Figure 1: 40-station Tesla Supercharger in Baker, California. February 21, 2022. Photo by Fritz Hasler.

What You Need To Know About The US EV Charging Switch To Tesla’s NACS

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Some months ago, I wrote an article about the surprise switch from CCS to NACS as the de facto standard for EV charging in North America. CCS charging won’t disappear, but Tesla has over 60% of the EVs on the road and now most manufacturers who were formerly committed to CCS have planned to switch to the Tesla Supercharger standard (now called NACS) as their primary charging standard. You can find a list below of the manufacturers that have declared they are switching to NACS. Since my last article 4 months ago, 13 additional companies have committed to the standard. The companies that have switched since my last article are listed in bold at the bottom of my list. Now manufacturers of over 90% of the EVs on the road have committed to NACS. I would expect that the few remaining companies selling EVs in the US will switch soon. The NACS parade marches on!

Background

For 6 years, I drove Nissan LEAFs that use the CHAdeMO L3 fast charging standard, so I know what it’s like to have very few places to fast charge your EV. Tesla has paid for and installed on its own dime its marvelous, ubiquitous Supercharging network (now called NACS). The network uses a very compact plug, but only Teslas can use it right now. For the last 4 years, I have been driving cross country numerous times in my Tesla Model 3 without a bit of concern about finding Superchargers on my route. Every other manufacturer had standardized on the CCS charging system, but the buildout has been slow and reliability has been questionable. It is a big surprise to me that the so called NACS has actually become a charging standard, to say nothing of the totally dominant charging standard. But there are clear reasons for it.

Who is going to be using the NASC standard?

Nissan, Honda, and Toyota have recently announced switching to NACS. This is a big deal — these are the three major Japanese automobile brands. The Nissan LEAF has been out for over 10 years and recently passed 1,000,000 units sold. The LEAF has continued to use the CHAdeMO fast charging standard even though it is clear that the Japanese automobile manufacturer’s attempt to establish it as an industry-wide charging standard has failed. After failing with CHAdeMO, Nissan switched to the CCS standard with its second EV, the Ariya. So, you might find it surprising that Nissan is now switching to a third standard. I am really pleased to hear that Toyota and Honda have announced this, as they are major laggards in switching their lineups to battery electric.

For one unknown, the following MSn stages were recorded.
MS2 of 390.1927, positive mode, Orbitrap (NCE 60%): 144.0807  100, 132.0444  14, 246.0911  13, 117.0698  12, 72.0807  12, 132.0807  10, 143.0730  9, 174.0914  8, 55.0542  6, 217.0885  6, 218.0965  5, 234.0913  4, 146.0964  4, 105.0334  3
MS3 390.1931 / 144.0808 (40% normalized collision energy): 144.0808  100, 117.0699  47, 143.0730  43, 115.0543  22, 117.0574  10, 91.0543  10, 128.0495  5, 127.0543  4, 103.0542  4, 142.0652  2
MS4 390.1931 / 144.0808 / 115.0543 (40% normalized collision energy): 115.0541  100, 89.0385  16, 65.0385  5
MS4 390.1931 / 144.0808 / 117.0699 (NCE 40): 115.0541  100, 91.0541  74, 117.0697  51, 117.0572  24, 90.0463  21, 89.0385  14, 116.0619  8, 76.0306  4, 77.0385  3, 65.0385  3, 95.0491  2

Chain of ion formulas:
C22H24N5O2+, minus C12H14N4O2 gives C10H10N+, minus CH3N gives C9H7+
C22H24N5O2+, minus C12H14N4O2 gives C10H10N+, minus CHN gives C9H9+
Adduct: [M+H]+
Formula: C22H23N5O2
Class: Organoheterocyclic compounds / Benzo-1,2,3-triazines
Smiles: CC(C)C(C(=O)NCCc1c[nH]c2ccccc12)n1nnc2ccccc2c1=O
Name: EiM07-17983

Why has NACS become the dominant EV charging standard?

In my previous article, I explained that Tesla Superchargers are so ubiquitous on Interstate highways that long-distance cross-country travel is routine in a Tesla. There were 1,782 Tesla L3 DC Superchargers (NACS) locations in the United States as of June 12, 2023. With an average of 8 stalls per Supercharger, that means about 14,000 stalls are available.

Also, the reliability of the Tesla Supercharger system is unparalleled. In 4+ years on 9 cross-country trips, I have never seen a Supercharger out of service and have never had to wait more than a few minutes for an empty stall. On a cross-country trip, you arrive at a charger usually at a very low level of charge. If the charger you plan to use is out of service, you are screwed.

Level 3 (L3) DC fast chargers are the only chargers that are really fast enough to be useful during the day for cross-country road trips. However, as of May 2023, Tesla also has agreements with some 3,941 hotels where they have installed slower L2 “Destination Chargers.” On a cross-country trip of multiple days, Destination Chargers will save you stopping for one charge each day. You pull up to the hotel, plug into the L2 Destination Charger, and by the time you leave the next morning you have a full charge. Hopefully, Destination Chargers will soon become as common as Internet as a service provided by all hotels.

A year ago, the only EV company planning to use the NACS standard besides Tesla was Aptera, and Aptera hasn’t sold any cars yet.

On May 25, 2023, Ford announced that it was planning on using the NACS standard. Then, on June 8, the dam broke when GM also announced plans to use the NACS standard. The 22 companies listed below are using or planning on enabling their cars to use NACS Superchargers with an adaptor next year (2024) or in 2025, and most will manufacture their cars with a native NACS port starting in 2025. It wouldn’t surprise me if some EV manufacturers also install two charging ports in their cars: one for the CCS and the other for the NACS.

Manufacturers using or planning to use the NACS so far:

  • Tesla
  • Aptera
  • Ford
  • GM
  • Rivian
  • Volvo
  • Mercedes
  • Polestar